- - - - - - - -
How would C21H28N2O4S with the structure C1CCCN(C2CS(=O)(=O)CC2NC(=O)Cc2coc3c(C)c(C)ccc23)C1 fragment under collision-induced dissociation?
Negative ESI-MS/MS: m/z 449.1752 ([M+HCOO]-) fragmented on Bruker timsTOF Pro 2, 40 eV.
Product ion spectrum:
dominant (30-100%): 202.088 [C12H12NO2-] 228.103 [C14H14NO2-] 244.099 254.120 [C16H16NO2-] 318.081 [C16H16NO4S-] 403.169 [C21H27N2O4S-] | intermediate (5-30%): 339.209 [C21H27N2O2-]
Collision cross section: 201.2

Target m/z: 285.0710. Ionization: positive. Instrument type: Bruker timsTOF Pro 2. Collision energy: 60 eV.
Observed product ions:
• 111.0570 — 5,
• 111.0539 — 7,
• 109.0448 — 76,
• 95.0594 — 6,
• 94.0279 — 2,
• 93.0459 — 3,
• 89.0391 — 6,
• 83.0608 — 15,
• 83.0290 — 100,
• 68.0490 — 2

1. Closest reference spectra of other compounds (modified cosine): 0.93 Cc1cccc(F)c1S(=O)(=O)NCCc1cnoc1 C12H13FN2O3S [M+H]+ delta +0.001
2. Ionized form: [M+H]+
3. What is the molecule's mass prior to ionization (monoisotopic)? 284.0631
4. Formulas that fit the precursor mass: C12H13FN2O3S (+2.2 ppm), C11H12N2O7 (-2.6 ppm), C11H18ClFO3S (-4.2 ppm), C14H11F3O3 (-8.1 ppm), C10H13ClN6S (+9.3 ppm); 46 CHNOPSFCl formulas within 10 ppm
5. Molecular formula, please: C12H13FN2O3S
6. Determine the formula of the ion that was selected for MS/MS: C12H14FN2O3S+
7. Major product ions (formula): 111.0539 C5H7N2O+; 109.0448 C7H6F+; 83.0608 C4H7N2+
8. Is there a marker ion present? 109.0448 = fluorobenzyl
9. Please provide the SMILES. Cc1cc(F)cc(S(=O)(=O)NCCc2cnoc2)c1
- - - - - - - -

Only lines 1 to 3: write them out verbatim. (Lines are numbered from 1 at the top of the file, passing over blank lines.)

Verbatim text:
How would C21H28N2O4S with the structure C1CCCN(C2CS(=O)(=O)CC2NC(=O)Cc2coc3c(C)c(C)ccc23)C1 fragment under collision-induced dissociation?
Negative ESI-MS/MS: m/z 449.1752 ([M+HCOO]-) fragmented on Bruker timsTOF Pro 2, 40 eV.
Product ion spectrum: